The Federal Bureau of Investigation has stopped accepting Freedom of Information Act requests by email. The agency wants requesters to use fax, standard mail, or the agency’s online portal to make things on their end more efficient. But, FOIA advocates say this puts a lot of burden on the requester.
Hey millennial FOIA nuts: Time to familiarize yourselves with the concept of a paper jam.
“The goal seems to be ‘creating a lot of extra burden. Everyone is used to emails. It creates a permanent record. It has a time-stamp on it. Everyone knows how to use it’.”
The Federal Bureau of Investigation (FBI) has stopped accepting Freedom of Information Act (FOIA) requests by email. The agency wants requesters to use fax, standard mail, or the agency’s online portal, FBI eFOIPA.
The goal seems to be “creating a lot of extra burden,” says Adam Marshall, an attorney with the Reporters Committee for Freedom of the Press. “Everyone is used to emails. It creates a permanent record. It has a time-stamp on it. Everyone knows how to use it.”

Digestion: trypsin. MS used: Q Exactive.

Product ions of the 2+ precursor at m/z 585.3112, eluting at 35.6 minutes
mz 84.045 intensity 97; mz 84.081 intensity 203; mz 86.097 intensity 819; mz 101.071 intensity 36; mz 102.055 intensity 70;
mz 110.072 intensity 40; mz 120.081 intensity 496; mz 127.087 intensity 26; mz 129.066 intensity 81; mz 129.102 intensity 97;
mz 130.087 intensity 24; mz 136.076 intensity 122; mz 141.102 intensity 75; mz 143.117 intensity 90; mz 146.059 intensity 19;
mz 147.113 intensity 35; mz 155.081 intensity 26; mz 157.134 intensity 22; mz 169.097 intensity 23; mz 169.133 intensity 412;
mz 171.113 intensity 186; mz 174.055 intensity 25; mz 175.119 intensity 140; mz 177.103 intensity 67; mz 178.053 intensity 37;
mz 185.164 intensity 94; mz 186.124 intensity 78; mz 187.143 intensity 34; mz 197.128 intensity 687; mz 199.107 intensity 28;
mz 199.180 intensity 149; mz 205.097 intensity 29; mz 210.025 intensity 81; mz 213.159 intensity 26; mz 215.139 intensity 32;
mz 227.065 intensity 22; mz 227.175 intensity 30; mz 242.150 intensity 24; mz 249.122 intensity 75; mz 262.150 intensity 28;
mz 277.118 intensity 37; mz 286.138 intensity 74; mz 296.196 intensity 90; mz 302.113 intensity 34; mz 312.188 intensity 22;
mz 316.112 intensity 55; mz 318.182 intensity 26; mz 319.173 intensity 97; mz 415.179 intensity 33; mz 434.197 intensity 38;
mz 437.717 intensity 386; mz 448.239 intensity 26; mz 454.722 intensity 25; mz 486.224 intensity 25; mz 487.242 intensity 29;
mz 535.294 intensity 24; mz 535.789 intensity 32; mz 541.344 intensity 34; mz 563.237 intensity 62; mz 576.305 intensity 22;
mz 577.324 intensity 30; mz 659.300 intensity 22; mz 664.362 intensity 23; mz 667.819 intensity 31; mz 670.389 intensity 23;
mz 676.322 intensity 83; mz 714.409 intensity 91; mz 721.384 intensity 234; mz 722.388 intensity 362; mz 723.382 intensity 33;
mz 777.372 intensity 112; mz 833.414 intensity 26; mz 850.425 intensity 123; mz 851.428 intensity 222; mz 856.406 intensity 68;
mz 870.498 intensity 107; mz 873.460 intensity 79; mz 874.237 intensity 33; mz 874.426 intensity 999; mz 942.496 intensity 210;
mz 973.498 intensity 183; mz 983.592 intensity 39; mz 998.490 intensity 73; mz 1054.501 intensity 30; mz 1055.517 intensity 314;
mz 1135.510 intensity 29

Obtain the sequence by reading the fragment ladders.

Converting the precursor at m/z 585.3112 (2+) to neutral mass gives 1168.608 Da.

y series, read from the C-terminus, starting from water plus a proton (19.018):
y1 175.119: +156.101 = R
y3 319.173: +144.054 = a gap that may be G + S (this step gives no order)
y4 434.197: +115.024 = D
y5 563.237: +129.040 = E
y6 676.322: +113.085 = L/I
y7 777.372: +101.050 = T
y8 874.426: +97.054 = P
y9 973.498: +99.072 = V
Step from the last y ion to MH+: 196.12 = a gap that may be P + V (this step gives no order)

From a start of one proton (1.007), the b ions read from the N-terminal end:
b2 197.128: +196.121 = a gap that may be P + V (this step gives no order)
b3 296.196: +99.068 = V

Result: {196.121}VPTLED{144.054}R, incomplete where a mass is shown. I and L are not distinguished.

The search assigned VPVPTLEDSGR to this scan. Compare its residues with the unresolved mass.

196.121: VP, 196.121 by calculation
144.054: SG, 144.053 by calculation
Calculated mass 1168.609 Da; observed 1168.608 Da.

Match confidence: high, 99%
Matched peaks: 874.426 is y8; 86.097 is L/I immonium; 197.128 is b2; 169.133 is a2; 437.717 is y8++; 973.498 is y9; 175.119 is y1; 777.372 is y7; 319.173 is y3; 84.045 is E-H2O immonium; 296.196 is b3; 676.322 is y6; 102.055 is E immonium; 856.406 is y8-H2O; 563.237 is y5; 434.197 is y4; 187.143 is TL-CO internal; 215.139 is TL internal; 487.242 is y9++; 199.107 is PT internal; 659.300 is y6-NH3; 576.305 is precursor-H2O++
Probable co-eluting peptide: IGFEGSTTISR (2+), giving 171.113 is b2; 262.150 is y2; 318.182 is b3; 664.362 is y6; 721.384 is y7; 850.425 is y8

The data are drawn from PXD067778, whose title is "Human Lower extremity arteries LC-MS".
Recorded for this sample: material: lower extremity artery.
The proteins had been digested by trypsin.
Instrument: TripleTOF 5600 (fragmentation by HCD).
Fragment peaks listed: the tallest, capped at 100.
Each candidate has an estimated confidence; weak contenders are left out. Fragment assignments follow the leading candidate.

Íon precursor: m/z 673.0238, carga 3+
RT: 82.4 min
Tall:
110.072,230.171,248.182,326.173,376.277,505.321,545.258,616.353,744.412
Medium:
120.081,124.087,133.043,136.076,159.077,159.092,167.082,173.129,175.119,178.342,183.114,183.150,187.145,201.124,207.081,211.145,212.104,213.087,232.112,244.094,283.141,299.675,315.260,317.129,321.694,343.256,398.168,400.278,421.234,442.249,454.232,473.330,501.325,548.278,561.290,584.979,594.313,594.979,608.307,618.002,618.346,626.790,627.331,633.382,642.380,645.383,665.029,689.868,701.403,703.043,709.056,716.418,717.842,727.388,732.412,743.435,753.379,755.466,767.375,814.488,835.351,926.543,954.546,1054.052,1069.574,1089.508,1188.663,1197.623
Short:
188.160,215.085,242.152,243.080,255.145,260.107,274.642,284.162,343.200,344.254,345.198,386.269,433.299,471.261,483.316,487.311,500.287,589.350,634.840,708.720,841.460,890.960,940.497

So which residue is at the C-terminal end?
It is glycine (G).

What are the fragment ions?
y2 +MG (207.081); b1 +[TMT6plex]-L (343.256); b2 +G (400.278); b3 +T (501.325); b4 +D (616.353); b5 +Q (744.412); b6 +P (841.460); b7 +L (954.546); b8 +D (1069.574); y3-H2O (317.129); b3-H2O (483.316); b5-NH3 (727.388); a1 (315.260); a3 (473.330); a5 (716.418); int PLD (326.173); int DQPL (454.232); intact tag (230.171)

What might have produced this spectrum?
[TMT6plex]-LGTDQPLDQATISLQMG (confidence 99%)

The FBI says the move will help the agency expedite its backlog, which was estimated at 2,614 requests in 2015. Agency spokesperson Jillian Stickels told the Daily Caller that using an online portal will automate the processing of requests and “increase efficiency.”
But does the FBI really want to make the process more efficient? And its decision to continue accepting faxes and standard mail seems to only create headaches for requesters, who might run out of toner or have their transmission signal interrupted when someone picks up the line.
“Most mail that goes to a federal agency has to go through a screening process,” says Marshall. “Sometimes they irradiate it to make sure that there isn’t anthrax or other things in it […] So, it can take a long time for your mail to get from you to the FOIA officer who’s going to open it up and read it.” Yet the law says that the agency is required to provide a response to a FOIA request within 20 business days.